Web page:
Recently, the mountain pine beetle, spruce beetle and the emerald ash borer have been involved in a number of devastating outbreaks of wood-boring insects in our native and urban forests. In addition, removing a tree from your property or using wood for fuel or woodworking could inadvertently cause and infestation near your home.
The lara of these insects often continue to reside under the bark of newly cut wood. If that wood is transported from an infested to an uninfested area, it becomes the source for adult insects in search of new homes. They could move into the trees in your landscape or forest and facilitate an eventual outbreak of wood-boring insects .
A new campaign from the Colorado Department of Agriculture was enacted when an emerald ash borer was found in Boulder last fall. This ash borer attacks ash trees, which are common in urban landscapes in Colorado. Speculation is that the insect was transported to Colorado in firewood from one of the eastern states where emerald ash borer is common.
According to Linda McMulkin is the horticulture coordinator at the Colorado State University, “Pine, spruce, ash, locust, black walnut, oak, elm and other Colorado trees are infested with insects that could be moved in cut wood. Each species of plant has specific insects that target that plant. Unfortunately, the appearance, life cycle and time of emergence from inside the tree varies from species to species and location to location, so I can’t give you a generic guideline for what to look for in the forest or landscape.”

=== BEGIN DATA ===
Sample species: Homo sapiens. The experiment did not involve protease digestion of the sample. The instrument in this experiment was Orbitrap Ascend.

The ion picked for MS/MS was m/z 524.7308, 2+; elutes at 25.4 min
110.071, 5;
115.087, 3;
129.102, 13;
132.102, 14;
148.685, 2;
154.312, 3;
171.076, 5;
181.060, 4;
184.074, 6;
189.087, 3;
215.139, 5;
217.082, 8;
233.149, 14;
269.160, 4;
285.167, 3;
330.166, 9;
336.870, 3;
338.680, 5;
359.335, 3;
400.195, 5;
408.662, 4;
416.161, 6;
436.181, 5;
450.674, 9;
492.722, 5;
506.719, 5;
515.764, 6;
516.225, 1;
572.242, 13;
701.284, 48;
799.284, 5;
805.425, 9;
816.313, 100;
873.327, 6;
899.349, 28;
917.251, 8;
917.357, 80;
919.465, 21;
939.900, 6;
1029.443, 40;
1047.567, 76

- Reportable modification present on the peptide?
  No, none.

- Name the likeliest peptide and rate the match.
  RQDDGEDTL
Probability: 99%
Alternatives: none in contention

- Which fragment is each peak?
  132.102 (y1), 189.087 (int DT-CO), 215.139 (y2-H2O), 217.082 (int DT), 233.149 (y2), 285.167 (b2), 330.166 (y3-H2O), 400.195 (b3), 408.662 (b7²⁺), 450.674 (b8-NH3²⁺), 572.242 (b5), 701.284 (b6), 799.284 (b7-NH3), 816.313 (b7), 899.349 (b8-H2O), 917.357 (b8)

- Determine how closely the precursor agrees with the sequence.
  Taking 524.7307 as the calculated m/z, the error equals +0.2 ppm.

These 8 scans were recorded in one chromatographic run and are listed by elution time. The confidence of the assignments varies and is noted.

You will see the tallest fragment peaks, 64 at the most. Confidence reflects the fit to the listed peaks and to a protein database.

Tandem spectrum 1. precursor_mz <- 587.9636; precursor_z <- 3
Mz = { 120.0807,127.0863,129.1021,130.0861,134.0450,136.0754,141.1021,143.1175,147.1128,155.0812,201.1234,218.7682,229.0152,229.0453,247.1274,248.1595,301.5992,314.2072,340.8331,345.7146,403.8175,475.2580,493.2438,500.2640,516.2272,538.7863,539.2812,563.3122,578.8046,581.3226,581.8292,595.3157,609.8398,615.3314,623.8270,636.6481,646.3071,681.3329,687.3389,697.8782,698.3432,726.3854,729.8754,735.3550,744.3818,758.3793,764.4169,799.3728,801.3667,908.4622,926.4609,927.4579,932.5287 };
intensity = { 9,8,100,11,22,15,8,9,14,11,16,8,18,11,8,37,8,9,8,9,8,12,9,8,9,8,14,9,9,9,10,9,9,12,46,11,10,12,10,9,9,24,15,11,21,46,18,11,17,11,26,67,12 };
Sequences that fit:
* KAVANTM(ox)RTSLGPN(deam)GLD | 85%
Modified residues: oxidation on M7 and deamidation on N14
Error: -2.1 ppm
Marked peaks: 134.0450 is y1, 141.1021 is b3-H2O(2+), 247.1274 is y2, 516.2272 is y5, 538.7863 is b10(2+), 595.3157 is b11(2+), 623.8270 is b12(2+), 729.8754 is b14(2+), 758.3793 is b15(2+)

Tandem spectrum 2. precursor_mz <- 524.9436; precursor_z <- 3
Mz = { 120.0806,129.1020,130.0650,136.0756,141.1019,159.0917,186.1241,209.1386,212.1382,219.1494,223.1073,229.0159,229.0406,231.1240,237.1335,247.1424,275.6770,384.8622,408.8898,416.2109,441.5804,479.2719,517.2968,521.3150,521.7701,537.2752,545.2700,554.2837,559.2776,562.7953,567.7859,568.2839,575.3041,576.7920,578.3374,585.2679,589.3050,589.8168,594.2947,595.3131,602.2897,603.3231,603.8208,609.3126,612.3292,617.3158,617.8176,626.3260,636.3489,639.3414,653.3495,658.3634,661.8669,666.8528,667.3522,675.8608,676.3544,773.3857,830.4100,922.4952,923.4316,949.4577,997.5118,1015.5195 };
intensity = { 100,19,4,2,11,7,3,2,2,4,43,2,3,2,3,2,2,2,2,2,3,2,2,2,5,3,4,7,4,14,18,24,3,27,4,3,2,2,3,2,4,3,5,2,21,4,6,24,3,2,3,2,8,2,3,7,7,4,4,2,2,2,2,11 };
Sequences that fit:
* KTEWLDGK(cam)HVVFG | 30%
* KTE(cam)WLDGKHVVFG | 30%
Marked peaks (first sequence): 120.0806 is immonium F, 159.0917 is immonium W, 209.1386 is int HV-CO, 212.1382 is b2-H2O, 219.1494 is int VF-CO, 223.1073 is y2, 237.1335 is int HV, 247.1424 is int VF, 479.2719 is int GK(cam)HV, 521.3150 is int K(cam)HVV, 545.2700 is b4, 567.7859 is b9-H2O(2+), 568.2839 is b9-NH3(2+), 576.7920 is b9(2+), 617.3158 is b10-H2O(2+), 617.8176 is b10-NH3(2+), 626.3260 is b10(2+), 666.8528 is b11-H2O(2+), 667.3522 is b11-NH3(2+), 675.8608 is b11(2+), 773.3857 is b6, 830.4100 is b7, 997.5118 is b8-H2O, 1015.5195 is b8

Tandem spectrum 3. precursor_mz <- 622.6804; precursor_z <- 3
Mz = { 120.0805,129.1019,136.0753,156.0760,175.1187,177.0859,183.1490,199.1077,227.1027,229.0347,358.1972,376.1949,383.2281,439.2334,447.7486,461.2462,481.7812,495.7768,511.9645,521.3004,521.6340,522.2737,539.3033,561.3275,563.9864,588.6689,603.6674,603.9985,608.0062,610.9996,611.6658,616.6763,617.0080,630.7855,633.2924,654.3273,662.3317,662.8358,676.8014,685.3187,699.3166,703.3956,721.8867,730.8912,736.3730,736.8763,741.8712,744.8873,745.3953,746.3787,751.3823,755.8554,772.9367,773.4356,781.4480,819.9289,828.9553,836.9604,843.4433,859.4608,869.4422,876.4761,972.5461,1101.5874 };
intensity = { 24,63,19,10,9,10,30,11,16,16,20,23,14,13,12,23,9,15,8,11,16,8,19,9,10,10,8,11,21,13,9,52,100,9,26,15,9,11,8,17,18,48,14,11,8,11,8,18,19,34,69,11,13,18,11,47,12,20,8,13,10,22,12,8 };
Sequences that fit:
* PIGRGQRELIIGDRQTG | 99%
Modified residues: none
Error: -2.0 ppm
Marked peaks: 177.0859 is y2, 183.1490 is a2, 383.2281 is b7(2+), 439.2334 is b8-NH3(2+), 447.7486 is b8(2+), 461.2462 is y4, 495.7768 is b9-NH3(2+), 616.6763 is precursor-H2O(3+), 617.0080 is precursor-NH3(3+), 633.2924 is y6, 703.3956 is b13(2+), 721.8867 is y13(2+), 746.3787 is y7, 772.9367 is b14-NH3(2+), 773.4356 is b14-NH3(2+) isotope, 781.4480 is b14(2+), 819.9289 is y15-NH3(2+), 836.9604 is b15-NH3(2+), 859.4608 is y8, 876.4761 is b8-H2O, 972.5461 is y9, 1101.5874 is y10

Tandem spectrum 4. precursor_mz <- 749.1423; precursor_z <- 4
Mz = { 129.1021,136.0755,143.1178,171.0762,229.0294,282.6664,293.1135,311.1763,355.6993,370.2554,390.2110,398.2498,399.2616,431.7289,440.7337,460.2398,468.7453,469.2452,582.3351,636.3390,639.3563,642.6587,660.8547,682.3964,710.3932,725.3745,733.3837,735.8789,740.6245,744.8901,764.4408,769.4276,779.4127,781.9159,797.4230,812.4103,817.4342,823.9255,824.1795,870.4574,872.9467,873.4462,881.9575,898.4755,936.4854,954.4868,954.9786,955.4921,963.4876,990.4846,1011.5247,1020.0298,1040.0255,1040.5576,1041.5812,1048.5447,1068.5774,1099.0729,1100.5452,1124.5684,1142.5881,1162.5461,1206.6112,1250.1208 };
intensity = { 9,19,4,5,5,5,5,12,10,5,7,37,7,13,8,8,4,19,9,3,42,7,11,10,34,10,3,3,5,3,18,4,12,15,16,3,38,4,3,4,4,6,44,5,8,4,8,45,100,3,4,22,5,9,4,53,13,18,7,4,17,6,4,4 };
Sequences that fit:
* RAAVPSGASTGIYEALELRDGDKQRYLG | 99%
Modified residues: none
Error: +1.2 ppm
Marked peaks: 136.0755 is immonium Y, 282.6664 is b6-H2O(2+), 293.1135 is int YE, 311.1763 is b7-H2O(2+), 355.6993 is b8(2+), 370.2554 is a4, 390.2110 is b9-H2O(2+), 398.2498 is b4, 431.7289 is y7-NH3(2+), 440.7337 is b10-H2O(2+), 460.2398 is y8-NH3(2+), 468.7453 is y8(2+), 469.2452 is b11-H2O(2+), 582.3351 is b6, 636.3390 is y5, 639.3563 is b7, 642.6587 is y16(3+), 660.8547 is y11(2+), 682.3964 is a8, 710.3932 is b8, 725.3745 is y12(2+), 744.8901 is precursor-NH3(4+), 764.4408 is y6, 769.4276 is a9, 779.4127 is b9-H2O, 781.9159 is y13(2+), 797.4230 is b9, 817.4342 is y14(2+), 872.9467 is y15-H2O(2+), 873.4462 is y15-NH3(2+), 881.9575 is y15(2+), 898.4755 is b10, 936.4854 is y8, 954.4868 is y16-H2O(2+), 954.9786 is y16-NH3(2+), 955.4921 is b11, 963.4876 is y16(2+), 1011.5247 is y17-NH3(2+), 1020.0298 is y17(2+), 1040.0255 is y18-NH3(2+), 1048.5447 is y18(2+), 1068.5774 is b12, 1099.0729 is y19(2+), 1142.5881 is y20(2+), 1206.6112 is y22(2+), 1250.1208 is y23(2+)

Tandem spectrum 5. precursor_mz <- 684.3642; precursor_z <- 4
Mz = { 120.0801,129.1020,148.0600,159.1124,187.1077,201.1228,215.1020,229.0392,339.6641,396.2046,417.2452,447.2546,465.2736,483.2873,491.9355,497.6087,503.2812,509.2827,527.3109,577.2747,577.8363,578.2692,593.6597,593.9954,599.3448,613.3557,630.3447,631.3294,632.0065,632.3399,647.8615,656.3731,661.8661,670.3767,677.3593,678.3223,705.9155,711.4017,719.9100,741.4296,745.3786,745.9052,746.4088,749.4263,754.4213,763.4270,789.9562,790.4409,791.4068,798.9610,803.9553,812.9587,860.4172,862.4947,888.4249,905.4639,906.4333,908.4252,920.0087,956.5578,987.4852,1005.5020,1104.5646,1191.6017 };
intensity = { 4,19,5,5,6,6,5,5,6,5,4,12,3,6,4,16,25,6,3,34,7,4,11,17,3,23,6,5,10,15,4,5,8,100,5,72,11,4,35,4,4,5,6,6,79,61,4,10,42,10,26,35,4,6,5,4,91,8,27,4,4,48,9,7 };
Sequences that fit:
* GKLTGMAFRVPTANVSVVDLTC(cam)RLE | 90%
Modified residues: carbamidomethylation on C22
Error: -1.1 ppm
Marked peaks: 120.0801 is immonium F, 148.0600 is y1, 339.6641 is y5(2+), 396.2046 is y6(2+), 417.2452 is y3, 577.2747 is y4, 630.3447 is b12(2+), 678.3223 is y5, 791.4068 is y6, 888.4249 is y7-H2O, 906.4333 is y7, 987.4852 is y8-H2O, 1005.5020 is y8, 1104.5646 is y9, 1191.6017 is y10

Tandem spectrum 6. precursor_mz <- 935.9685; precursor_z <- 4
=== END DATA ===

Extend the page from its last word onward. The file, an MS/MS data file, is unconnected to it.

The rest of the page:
The Colorado Department of Agriculture recommends that firewood be purchased locally. Firewood brought from out of state should be properly seasoned at the source. According to Mulkin, “Seasoning includes drying the cut wood for at least a year and debarking the wood to help kill eggs, pupae and fungal spores that may be lurking under the bark. When traveling to campsites, buy local wood rather than transporting from home. Yes, it is more expensive, but you will be protecting the local trees.”